Chestnut ‘island’ gets plenty of traffic visitors

       A couple of months ago, to ease a busy crossing for Sinton Trail users, Colorado Springs Parks installed a raised concrete island in the middle of Chestnut Street, just south of the Ellston Street T-intersection.
       Local drivers haven't completely taken to the change - as of last week there had been five documented reports of drivers plowing into it, and possibly some hit-and- runs, judging by the tire marks and chipped concrete.
       “I've had quite a few people call me and complain,” said Cynthia McGrath of the Holland Park Homeowners Association. Although she understands the pedestrian need - Chestnut is a busy street, known for speeders - residents would have appreciated some notice. However, “there was no discussion with the association,” she said. “It just showed up.”
       The accidents have led City Traffic Engineering to investigate the matter and make some upgrades. These included installing delineators (things that look like bright yellow sticks) and reflectors to enhance the island's visibility. Engineers also ran a test to verify that a semi could negotiate the left turn from Ellston onto Chestnut and have looked into adding flashing lights or extending the island south - the concept being that if it were bigger, motorists would be more likely to see it, explained David Krauth of Traffic Engineering.
       Part of the problem is that the intersection typically involves local drivers who were used to it being a certain way, he noted. One past driving behavior was the left from Ellston, in which motorists would merge into southbound traffic via the middle lane between Chestnut's two through lanes. Except the island is there now.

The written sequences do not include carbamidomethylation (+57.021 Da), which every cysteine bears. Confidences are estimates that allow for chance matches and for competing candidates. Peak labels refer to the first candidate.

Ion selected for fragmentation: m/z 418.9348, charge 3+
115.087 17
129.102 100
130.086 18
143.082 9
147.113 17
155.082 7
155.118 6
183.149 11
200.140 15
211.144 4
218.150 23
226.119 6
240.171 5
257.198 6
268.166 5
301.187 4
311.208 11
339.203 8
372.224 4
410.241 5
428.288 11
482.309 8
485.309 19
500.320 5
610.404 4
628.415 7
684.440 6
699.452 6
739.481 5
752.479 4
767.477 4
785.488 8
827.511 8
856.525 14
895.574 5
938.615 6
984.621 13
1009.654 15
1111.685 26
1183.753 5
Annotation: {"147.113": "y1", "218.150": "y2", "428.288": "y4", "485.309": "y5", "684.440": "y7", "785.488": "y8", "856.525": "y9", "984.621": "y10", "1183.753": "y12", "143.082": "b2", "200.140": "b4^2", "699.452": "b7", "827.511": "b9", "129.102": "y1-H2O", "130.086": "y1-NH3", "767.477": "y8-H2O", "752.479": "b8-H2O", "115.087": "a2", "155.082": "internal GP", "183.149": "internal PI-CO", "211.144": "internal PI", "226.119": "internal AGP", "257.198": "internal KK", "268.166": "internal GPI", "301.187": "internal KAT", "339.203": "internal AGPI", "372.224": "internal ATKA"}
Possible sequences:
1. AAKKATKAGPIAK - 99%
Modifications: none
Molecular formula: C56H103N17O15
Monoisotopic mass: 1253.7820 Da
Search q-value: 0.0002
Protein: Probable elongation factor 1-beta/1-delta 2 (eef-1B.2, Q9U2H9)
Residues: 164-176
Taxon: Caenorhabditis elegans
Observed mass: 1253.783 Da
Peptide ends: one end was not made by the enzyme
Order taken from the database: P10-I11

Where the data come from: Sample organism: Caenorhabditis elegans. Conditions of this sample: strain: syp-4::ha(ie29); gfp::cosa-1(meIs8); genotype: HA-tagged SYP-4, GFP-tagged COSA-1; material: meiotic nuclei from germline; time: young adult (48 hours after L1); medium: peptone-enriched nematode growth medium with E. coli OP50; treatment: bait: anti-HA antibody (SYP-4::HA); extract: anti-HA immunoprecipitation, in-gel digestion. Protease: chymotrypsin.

But Krauth thinks the main problem is something else. “When we looked at the accident reports, the vast majority were 3 to 4 o'clock in the afternoon,” he said. “And when our staff went out, they noticed there's a sun-glare issue then,” affecting the vision of drivers turning off Ellston.
       The good news is that the glare occurs “only for about three weeks a year,” Krauth said. “I'm expecting those accidents to tail off completely.”
       Still, he's not taking the problem for granted. “We're really monitoring it,” he said. “It's important because it's a pedestrian and trail crossing. So if a driver can't see the island they probably can't see the pedestrians either.”
       According to Chris Lieber, development manager for City Parks, the intent of the island (which he termed a “refuge”), was “to create a safer bike and pedestrian crossing. We had heard from a number of trail users that the intersection was difficult to get across. So we were looking for options to improve safety there.”
       The refuge/island was part of trail improvements on Ellston in the past year. There were also pedestrian ramps installed. Feedback from trail users has been positive since the work was finished, Lieber added.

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